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Food for thought: a left leg "coincidence"


Ferocious Veldt Roarer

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One would think, a leg is a leg is a leg is a leg. Most people have two of them, one right, one left, nothing special 'bout that. Or is there?

Actually, there is. Quite a lot, actually. See, in the first three tomes: "A Game of Thrones", "A Clash of Kings", "A Storm of Swords", the three constituting the first part of the story, the left leg is a well concealed connection between two specific characters. Jon Snow and Arya Stark. If the left leg is mentioned, you betcha one of those two is closely involved.

A left leg is mentioned but twice in the entire first book. First, Jon's sparring with Halder:

The counterstroke caught Jon on the shoulder. Chainmail crunched, and pain flared up his neck, but for an instant Halder was unbalanced. Jon cut his left leg from under him, and he fell with a curse and a crash.

Completely innocent, isn't it? Left, right, Jon could've picked either one, nothing to it, right? Wrong! To learn, how wrong, one just needs to read Arya's last chapter in the book.

She gave the pushcart man a look, remembering what Syrio had told her about seeing. He was short, with a little round belly, and when he moved he seemed to favor his left leg a little.

Peculiar, how Jon's "little sister" would be the only other person in the entire book to pay the slightest attention to someone else's left leg, isn't it?

In "Clash", the author is, if it's even possible, even more blatant. One left leg mentioned in the entire book, care to guess, whose? Spoiler alert: you won't be surprised.

The stroke made her jump and howl. I wont cry, she thought, I wont do that. Im a Stark of Winterfell, our sigil is the direwolf, direwolves dont cry. She could feel a thin trickle of blood running down her left leg.

Yep, it's Arya. Told you! For the obtuse readers, who somehow managed to miss it in the first book, the mysterious Arya-Jon connection is all but spelled out here.

Now that you're with me, I think you already know where it's going. "There must be symmetry", you say? "In the first book we got Jon and Arya, in the second only Arya, so in the third one it'll be only Jon, right?". Bingo! Flawless reasoning rewarded with correct answer. Just like in "Clash", in "Storm", too, the left leg makes its appearance exactly once in the entire book. Granted, by then the author got more subtle... but not very much. It's not Jon personally. It's Sam. If by now you can't see past this half-assed masquerade, "A Song of Ice and Fire" might not be a story for you.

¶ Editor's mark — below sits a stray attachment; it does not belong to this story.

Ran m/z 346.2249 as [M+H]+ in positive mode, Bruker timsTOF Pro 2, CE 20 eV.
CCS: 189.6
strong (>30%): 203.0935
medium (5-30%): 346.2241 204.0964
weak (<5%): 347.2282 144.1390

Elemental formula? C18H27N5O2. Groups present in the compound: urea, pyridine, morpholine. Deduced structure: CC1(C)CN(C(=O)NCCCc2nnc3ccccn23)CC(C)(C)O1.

Pyp always teased Grenn about being thick as a castle wall, so Sam explained patiently. Its just a different way of calling me a coward, he said, standing on his left leg and wriggling back into his muddy boot.

Samwell Tarly, Jon's good friend and protege of sorts. If not for Jon, Sam's life on the Wall would've taken a quite different path (maybe even a shorter path). If not for Jon, I don't believe Sam the craven would've became Sam the Slayer, shrugging off the praise while, for some interesting reason, standing on his left leg.

In the two following books, the leg code, no longer needed, disappears from the pages.

What does it all mean, though? Well, for one, I don't believe how could you still doubt that Howland Reed is the High Septon. But also, doesn't it bury forever the infamous "R+L=J" hypothesis? Jon and Arya can't be half-siblings, and most certainly not cousins. They must be full siblings. They share a fucking leg, like Siamese twins! Which, call me crazy, I don't think happens that often between cousins.

Or do you think this left leg connection can be just a coincidence?

Of course it is a coincidence. I'm not insane! For the record.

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I'd guess Ser Rufus must be in there as well



'It was to Leek that they escorted her. Ser Rufus was a short, stout greybeard whose left leg ended in a stump."



And Tyrion



"Tyrion stripped off the wet clothes and donned dry ones. [...]His breeches were similarly split; the right leg was solid green, the left leg striped in red and white."



And a random, middle-aged man at arms



with his neck broken and only his left leg showing above the snow that had buried him during the night.



Or Barsena



"This time her leap came an instant too late, and a tusk ripped her left leg open from knee to crotch."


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